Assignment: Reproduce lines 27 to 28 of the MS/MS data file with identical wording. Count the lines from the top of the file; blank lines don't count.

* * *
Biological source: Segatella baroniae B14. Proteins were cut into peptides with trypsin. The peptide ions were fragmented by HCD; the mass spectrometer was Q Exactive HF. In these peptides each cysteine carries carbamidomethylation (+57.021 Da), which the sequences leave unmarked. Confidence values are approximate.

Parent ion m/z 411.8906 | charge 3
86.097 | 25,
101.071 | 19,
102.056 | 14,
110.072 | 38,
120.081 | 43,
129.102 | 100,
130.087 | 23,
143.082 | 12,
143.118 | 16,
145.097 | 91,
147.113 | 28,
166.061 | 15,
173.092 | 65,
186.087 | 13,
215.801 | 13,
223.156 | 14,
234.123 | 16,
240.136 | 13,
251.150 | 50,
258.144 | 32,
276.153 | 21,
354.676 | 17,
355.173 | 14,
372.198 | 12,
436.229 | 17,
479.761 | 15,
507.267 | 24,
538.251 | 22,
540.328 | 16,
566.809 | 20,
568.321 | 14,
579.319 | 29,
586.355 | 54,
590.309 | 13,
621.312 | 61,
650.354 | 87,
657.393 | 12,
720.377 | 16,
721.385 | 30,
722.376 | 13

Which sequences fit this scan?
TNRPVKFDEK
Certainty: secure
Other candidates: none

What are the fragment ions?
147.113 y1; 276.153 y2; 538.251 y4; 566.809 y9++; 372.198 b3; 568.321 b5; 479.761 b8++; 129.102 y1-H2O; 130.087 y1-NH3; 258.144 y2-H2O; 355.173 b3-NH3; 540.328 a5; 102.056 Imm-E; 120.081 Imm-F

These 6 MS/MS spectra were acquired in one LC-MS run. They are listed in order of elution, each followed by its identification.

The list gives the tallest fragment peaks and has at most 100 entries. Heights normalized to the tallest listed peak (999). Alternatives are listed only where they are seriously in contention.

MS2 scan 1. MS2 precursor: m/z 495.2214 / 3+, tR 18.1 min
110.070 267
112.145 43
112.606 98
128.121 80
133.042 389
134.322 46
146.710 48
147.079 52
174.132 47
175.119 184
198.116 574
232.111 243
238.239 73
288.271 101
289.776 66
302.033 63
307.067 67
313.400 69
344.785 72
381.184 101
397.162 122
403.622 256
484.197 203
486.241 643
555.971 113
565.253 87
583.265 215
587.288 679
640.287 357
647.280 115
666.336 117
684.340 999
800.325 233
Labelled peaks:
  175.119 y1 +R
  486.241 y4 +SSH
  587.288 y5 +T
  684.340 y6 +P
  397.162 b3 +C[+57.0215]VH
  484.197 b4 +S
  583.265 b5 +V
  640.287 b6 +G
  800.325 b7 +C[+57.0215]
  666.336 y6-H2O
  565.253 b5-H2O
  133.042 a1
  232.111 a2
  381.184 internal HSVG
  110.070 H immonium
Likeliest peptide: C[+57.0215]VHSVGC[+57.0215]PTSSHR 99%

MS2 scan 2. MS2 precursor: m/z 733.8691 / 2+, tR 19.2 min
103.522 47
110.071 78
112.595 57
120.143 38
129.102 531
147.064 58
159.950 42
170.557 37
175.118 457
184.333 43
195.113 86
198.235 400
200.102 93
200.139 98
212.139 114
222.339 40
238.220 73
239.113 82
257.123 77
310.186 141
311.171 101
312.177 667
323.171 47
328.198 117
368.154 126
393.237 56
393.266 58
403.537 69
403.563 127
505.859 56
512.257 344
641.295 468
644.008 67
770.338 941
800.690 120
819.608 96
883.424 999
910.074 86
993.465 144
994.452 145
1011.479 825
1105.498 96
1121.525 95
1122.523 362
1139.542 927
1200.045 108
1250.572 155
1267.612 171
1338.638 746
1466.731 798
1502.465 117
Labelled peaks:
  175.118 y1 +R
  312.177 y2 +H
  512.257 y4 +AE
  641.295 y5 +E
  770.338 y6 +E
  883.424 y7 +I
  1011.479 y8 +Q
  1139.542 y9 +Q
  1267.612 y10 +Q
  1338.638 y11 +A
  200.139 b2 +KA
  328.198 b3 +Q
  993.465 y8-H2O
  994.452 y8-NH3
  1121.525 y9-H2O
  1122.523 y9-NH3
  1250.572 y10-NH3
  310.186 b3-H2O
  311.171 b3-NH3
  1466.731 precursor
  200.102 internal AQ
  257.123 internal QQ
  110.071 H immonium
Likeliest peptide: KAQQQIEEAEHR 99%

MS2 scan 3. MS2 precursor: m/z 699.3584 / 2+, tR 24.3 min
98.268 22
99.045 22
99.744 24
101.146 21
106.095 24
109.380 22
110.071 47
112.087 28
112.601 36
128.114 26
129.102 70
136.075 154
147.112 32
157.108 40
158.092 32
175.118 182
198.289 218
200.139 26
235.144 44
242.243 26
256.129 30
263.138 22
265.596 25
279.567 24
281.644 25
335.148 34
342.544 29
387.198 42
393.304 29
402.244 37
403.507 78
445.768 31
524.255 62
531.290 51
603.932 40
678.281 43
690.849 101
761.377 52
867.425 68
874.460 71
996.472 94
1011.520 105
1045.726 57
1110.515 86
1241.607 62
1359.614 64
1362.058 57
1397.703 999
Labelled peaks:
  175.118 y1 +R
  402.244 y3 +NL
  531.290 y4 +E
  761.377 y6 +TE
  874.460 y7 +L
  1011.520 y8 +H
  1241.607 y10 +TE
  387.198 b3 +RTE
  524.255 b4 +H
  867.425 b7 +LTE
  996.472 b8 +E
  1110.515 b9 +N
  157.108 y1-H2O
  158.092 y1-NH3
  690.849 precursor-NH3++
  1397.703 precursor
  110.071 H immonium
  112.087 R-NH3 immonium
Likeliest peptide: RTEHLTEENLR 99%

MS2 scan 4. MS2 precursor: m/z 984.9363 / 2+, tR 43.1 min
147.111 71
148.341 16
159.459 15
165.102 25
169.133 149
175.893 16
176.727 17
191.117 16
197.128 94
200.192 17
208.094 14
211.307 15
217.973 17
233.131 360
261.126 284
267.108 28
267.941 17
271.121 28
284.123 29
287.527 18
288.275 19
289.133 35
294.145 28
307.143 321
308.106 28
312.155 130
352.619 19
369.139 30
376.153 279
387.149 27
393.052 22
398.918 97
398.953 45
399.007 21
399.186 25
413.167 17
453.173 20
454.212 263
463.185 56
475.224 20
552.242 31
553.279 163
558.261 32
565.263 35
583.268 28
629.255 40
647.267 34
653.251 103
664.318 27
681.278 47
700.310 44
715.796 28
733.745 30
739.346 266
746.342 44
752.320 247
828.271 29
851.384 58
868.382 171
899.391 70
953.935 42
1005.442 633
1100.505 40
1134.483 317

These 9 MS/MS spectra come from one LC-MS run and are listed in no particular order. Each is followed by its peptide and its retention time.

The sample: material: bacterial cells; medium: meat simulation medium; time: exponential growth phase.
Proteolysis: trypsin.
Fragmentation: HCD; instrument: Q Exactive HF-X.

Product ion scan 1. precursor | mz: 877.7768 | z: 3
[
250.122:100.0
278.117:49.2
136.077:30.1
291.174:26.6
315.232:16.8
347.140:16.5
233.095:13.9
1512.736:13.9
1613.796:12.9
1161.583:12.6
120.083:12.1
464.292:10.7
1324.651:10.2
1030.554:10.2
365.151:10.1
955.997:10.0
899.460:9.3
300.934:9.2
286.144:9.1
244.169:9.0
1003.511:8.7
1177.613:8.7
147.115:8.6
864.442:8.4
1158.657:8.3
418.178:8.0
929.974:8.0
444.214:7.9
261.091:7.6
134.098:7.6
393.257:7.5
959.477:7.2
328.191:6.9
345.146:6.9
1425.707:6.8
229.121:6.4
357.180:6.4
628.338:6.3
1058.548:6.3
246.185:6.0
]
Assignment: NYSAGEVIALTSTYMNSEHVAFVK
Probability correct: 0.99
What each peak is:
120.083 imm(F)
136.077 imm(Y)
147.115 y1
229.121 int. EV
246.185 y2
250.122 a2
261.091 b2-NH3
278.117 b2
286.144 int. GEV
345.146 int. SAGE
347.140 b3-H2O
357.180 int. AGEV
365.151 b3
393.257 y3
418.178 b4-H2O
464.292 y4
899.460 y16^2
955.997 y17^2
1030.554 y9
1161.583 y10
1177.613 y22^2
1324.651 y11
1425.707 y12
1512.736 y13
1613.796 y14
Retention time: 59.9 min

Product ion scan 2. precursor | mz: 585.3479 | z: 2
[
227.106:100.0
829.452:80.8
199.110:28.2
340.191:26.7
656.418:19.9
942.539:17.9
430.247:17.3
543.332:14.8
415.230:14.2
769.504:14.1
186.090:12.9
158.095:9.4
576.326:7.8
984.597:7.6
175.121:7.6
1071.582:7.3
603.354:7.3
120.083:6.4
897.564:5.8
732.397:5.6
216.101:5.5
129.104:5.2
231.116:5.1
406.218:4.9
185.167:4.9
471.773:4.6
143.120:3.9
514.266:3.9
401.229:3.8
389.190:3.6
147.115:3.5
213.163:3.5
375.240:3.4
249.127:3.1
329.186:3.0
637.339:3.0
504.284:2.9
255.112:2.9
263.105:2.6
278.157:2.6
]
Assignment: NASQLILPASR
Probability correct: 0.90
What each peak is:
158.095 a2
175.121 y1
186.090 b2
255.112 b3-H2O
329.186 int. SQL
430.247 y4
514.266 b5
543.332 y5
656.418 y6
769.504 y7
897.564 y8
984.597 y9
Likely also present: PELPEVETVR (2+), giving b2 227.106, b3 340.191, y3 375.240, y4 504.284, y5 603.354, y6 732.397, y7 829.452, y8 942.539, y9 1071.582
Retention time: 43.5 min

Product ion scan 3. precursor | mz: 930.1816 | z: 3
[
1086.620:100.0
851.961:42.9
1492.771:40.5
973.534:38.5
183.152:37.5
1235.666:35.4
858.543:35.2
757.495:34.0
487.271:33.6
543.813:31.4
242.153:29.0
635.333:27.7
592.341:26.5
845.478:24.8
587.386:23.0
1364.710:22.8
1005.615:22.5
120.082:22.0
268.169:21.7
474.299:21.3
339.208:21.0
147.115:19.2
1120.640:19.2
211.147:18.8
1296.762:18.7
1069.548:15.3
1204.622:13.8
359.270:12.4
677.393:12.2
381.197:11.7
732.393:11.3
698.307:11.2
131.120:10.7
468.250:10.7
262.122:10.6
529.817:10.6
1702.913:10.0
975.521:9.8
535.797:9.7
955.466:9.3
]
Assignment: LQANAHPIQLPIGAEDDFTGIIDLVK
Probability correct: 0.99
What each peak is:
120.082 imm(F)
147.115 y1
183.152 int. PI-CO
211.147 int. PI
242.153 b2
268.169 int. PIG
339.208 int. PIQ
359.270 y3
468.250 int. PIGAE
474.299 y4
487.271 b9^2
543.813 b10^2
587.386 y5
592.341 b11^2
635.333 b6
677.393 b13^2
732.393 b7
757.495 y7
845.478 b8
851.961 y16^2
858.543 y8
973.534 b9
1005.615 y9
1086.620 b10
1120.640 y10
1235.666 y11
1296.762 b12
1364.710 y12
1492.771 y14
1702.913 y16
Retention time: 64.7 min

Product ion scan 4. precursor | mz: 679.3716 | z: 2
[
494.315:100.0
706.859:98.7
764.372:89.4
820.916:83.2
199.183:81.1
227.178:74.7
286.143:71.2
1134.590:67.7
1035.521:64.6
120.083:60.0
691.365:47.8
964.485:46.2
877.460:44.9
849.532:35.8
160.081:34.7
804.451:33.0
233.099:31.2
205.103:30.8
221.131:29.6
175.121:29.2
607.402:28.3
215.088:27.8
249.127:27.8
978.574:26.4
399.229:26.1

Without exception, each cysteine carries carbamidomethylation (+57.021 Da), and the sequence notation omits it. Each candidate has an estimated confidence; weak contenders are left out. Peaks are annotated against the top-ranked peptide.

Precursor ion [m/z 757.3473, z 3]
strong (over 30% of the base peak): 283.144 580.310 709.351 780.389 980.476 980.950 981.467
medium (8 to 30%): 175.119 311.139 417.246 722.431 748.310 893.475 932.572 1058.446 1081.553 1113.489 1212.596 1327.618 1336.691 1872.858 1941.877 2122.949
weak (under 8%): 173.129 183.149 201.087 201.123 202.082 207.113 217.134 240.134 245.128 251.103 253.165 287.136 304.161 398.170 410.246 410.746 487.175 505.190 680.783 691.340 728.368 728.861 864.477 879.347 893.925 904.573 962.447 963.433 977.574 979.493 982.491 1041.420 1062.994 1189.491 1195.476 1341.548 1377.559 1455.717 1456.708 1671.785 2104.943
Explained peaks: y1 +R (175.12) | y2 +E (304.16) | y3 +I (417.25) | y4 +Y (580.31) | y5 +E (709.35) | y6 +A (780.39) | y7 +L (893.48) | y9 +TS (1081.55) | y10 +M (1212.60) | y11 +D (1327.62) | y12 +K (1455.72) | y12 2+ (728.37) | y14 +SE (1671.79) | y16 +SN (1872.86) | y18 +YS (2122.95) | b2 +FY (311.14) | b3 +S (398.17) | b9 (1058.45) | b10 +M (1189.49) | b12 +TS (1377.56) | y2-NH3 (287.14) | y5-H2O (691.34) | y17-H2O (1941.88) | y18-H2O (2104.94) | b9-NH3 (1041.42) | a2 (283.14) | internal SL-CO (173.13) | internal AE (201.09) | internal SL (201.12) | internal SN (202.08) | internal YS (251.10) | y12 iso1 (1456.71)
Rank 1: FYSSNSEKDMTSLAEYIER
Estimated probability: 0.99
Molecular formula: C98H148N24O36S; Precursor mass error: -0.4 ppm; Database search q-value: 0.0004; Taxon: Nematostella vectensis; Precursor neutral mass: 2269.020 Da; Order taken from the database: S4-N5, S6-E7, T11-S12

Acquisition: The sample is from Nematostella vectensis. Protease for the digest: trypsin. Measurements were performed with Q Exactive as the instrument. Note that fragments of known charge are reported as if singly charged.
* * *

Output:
436.229 | 17,
479.761 | 15,